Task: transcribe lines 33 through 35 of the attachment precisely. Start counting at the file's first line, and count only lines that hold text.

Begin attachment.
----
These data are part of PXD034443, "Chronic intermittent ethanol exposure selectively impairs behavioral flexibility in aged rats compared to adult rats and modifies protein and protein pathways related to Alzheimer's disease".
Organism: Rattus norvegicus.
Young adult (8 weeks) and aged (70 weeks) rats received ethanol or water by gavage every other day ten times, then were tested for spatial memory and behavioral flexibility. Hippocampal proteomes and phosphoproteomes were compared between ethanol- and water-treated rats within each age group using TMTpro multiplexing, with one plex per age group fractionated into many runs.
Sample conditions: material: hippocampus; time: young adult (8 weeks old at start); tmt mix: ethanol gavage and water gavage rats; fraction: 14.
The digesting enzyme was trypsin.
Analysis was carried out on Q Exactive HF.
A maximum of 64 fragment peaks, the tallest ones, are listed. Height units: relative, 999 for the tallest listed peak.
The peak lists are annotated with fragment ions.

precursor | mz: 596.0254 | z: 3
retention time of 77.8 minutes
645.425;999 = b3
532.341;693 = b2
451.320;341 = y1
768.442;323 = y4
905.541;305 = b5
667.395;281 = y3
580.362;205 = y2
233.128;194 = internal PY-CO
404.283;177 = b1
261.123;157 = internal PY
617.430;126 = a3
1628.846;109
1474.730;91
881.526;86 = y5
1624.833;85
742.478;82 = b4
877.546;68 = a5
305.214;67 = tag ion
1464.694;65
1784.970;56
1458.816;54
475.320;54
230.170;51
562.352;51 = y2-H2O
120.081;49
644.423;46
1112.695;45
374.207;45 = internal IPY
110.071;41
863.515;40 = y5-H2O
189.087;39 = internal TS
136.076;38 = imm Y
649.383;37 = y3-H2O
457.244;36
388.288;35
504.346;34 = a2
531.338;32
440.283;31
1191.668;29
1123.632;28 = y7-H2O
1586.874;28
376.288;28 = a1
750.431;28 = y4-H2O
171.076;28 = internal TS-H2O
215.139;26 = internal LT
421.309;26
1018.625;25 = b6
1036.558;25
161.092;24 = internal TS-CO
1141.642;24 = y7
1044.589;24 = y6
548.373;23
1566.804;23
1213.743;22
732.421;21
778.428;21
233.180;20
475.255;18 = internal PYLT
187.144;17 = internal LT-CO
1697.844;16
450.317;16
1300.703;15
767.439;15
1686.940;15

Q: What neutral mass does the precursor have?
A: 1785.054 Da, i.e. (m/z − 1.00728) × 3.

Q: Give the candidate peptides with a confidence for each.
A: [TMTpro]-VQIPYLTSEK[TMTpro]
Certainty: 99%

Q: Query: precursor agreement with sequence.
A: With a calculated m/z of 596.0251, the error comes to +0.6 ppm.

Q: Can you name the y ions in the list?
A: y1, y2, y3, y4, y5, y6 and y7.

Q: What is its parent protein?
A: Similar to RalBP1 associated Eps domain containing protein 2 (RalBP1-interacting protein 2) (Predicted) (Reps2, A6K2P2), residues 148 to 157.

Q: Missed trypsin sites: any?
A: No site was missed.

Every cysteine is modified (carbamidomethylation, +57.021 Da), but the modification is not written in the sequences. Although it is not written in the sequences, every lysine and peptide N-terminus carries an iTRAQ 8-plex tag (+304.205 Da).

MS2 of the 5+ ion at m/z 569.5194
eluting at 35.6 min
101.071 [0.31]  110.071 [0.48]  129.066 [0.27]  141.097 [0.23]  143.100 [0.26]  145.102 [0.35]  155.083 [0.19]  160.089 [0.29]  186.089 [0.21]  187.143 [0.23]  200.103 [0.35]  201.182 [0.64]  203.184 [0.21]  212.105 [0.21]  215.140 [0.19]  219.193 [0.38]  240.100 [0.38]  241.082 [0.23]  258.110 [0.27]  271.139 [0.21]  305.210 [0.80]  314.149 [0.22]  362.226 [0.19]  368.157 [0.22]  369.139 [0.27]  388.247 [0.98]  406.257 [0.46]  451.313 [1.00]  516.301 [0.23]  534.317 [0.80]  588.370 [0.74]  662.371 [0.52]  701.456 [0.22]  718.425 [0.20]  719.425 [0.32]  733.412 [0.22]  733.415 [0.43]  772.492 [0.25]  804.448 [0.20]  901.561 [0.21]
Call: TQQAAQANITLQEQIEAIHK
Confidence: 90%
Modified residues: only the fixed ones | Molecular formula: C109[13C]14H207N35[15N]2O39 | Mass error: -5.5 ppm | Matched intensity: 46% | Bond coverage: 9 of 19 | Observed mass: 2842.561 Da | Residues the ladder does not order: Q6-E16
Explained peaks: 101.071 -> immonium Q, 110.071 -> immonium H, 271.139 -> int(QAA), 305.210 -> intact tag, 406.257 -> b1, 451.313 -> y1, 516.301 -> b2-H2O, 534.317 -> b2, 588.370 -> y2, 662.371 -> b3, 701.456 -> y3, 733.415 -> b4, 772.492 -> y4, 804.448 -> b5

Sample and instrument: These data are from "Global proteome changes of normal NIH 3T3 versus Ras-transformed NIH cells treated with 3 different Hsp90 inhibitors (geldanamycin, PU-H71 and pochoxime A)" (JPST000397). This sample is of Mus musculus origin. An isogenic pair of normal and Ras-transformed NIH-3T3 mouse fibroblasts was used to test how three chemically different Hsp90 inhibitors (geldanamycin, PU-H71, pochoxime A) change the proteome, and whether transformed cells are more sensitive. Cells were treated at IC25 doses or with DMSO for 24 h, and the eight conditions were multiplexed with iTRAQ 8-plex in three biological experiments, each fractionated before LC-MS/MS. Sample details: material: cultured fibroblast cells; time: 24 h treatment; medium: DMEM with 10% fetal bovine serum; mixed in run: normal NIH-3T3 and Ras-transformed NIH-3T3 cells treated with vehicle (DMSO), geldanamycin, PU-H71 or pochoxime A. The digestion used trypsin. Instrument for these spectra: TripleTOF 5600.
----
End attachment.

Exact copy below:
230.170;51
562.352;51 = y2-H2O
120.081;49